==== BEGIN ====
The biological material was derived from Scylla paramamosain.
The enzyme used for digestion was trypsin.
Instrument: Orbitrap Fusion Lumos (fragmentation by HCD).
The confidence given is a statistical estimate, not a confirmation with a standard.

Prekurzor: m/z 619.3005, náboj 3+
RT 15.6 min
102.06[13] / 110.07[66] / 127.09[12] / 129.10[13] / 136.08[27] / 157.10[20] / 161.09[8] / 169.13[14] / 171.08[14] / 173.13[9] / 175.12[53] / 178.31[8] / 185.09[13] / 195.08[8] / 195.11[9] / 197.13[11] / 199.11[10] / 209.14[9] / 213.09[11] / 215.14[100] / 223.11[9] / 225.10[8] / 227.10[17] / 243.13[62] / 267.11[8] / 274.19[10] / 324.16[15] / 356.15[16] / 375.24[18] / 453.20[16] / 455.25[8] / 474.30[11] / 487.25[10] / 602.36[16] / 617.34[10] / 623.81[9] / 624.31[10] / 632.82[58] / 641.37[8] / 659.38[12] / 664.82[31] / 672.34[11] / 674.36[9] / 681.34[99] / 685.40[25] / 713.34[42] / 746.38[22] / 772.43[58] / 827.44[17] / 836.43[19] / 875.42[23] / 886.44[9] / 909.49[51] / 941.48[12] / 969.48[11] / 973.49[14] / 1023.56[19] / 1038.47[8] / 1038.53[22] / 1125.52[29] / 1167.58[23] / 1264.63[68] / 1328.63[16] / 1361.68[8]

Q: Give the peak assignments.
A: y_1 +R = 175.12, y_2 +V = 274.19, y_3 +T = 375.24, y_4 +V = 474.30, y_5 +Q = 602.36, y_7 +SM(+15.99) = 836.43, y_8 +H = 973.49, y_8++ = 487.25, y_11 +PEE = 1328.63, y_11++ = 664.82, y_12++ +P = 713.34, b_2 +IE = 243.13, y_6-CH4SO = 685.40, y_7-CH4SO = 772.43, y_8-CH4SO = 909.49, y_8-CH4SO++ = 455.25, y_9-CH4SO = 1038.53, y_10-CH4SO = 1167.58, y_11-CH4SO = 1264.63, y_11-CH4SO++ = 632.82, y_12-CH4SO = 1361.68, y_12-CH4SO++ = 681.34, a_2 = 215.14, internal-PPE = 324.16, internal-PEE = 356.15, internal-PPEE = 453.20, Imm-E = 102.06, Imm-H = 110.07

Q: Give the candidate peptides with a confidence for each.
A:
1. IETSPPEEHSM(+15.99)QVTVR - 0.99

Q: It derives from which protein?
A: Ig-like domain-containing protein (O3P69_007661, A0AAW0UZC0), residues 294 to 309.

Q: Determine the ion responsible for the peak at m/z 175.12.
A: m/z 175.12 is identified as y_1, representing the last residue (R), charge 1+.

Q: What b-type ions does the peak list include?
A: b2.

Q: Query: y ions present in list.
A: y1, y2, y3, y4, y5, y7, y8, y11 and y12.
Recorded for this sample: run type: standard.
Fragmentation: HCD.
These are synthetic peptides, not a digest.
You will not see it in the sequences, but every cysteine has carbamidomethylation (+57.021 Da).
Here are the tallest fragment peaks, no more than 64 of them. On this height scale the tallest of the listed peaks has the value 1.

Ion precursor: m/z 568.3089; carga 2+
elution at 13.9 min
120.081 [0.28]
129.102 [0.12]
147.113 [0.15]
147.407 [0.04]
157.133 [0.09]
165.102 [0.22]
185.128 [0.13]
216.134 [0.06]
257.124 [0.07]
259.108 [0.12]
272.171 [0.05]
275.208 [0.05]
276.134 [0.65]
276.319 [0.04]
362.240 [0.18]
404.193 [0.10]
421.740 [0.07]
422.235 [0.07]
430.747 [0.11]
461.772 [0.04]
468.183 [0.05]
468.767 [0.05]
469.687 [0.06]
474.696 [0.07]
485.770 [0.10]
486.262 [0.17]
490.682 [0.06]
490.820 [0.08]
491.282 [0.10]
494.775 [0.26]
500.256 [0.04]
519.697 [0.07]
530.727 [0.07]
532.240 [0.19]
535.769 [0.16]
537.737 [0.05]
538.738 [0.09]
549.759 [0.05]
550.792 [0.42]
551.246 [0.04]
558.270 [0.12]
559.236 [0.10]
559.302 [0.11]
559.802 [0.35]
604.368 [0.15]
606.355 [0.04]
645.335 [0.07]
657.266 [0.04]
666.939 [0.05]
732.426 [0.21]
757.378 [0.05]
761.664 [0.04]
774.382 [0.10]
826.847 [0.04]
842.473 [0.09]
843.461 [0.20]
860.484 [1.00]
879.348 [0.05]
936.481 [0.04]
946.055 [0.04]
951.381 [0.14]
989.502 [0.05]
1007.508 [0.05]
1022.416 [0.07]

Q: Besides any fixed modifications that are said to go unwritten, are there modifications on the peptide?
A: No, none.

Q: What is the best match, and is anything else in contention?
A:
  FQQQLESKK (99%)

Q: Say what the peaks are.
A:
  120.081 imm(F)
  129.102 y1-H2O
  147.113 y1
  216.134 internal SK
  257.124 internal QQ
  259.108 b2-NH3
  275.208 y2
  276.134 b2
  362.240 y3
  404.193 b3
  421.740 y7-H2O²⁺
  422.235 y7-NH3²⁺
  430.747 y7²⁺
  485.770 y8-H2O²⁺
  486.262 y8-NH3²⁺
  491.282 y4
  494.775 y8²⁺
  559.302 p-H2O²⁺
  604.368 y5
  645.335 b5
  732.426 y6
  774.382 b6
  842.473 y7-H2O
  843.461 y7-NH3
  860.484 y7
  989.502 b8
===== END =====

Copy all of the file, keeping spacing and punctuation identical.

The biological material was derived from Scylla paramamosain.
The enzyme used for digestion was trypsin.
Instrument: Orbitrap Fusion Lumos (fragmentation by HCD).
The confidence given is a statistical estimate, not a confirmation with a standard.

Prekurzor: m/z 619.3005, náboj 3+
RT 15.6 min
102.06[13] / 110.07[66] / 127.09[12] / 129.10[13] / 136.08[27] / 157.10[20] / 161.09[8] / 169.13[14] / 171.08[14] / 173.13[9] / 175.12[53] / 178.31[8] / 185.09[13] / 195.08[8] / 195.11[9] / 197.13[11] / 199.11[10] / 209.14[9] / 213.09[11] / 215.14[100] / 223.11[9] / 225.10[8] / 227.10[17] / 243.13[62] / 267.11[8] / 274.19[10] / 324.16[15] / 356.15[16] / 375.24[18] / 453.20[16] / 455.25[8] / 474.30[11] / 487.25[10] / 602.36[16] / 617.34[10] / 623.81[9] / 624.31[10] / 632.82[58] / 641.37[8] / 659.38[12] / 664.82[31] / 672.34[11] / 674.36[9] / 681.34[99] / 685.40[25] / 713.34[42] / 746.38[22] / 772.43[58] / 827.44[17] / 836.43[19] / 875.42[23] / 886.44[9] / 909.49[51] / 941.48[12] / 969.48[11] / 973.49[14] / 1023.56[19] / 1038.47[8] / 1038.53[22] / 1125.52[29] / 1167.58[23] / 1264.63[68] / 1328.63[16] / 1361.68[8]

Q: Give the peak assignments.
A: y_1 +R = 175.12, y_2 +V = 274.19, y_3 +T = 375.24, y_4 +V = 474.30, y_5 +Q = 602.36, y_7 +SM(+15.99) = 836.43, y_8 +H = 973.49, y_8++ = 487.25, y_11 +PEE = 1328.63, y_11++ = 664.82, y_12++ +P = 713.34, b_2 +IE = 243.13, y_6-CH4SO = 685.40, y_7-CH4SO = 772.43, y_8-CH4SO = 909.49, y_8-CH4SO++ = 455.25, y_9-CH4SO = 1038.53, y_10-CH4SO = 1167.58, y_11-CH4SO = 1264.63, y_11-CH4SO++ = 632.82, y_12-CH4SO = 1361.68, y_12-CH4SO++ = 681.34, a_2 = 215.14, internal-PPE = 324.16, internal-PEE = 356.15, internal-PPEE = 453.20, Imm-E = 102.06, Imm-H = 110.07

Q: Give the candidate peptides with a confidence for each.
A:
1. IETSPPEEHSM(+15.99)QVTVR - 0.99

Q: It derives from which protein?
A: Ig-like domain-containing protein (O3P69_007661, A0AAW0UZC0), residues 294 to 309.

Q: Determine the ion responsible for the peak at m/z 175.12.
A: m/z 175.12 is identified as y_1, representing the last residue (R), charge 1+.

Q: What b-type ions does the peak list include?
A: b2.

Q: Query: y ions present in list.
A: y1, y2, y3, y4, y5, y7, y8, y11 and y12.
Recorded for this sample: run type: standard.
Fragmentation: HCD.
These are synthetic peptides, not a digest.
You will not see it in the sequences, but every cysteine has carbamidomethylation (+57.021 Da).
Here are the tallest fragment peaks, no more than 64 of them. On this height scale the tallest of the listed peaks has the value 1.

Ion precursor: m/z 568.3089; carga 2+
elution at 13.9 min
120.081 [0.28]
129.102 [0.12]
147.113 [0.15]
147.407 [0.04]
157.133 [0.09]
165.102 [0.22]
185.128 [0.13]
216.134 [0.06]
257.124 [0.07]
259.108 [0.12]
272.171 [0.05]
275.208 [0.05]
276.134 [0.65]
276.319 [0.04]
362.240 [0.18]
404.193 [0.10]
421.740 [0.07]
422.235 [0.07]
430.747 [0.11]
461.772 [0.04]
468.183 [0.05]
468.767 [0.05]
469.687 [0.06]
474.696 [0.07]
485.770 [0.10]
486.262 [0.17]
490.682 [0.06]
490.820 [0.08]
491.282 [0.10]
494.775 [0.26]
500.256 [0.04]
519.697 [0.07]
530.727 [0.07]
532.240 [0.19]
535.769 [0.16]
537.737 [0.05]
538.738 [0.09]
549.759 [0.05]
550.792 [0.42]
551.246 [0.04]
558.270 [0.12]
559.236 [0.10]
559.302 [0.11]
559.802 [0.35]
604.368 [0.15]
606.355 [0.04]
645.335 [0.07]
657.266 [0.04]
666.939 [0.05]
732.426 [0.21]
757.378 [0.05]
761.664 [0.04]
774.382 [0.10]
826.847 [0.04]
842.473 [0.09]
843.461 [0.20]
860.484 [1.00]
879.348 [0.05]
936.481 [0.04]
946.055 [0.04]
951.381 [0.14]
989.502 [0.05]
1007.508 [0.05]
1022.416 [0.07]

Q: Besides any fixed modifications that are said to go unwritten, are there modifications on the peptide?
A: No, none.

Q: What is the best match, and is anything else in contention?
A:
  FQQQLESKK (99%)

Q: Say what the peaks are.
A:
  120.081 imm(F)
  129.102 y1-H2O
  147.113 y1
  216.134 internal SK
  257.124 internal QQ
  259.108 b2-NH3
  275.208 y2
  276.134 b2
  362.240 y3
  404.193 b3
  421.740 y7-H2O²⁺
  422.235 y7-NH3²⁺
  430.747 y7²⁺
  485.770 y8-H2O²⁺
  486.262 y8-NH3²⁺
  491.282 y4
  494.775 y8²⁺
  559.302 p-H2O²⁺
  604.368 y5
  645.335 b5
  732.426 y6
  774.382 b6
  842.473 y7-H2O
  843.461 y7-NH3
  860.484 y7
  989.502 b8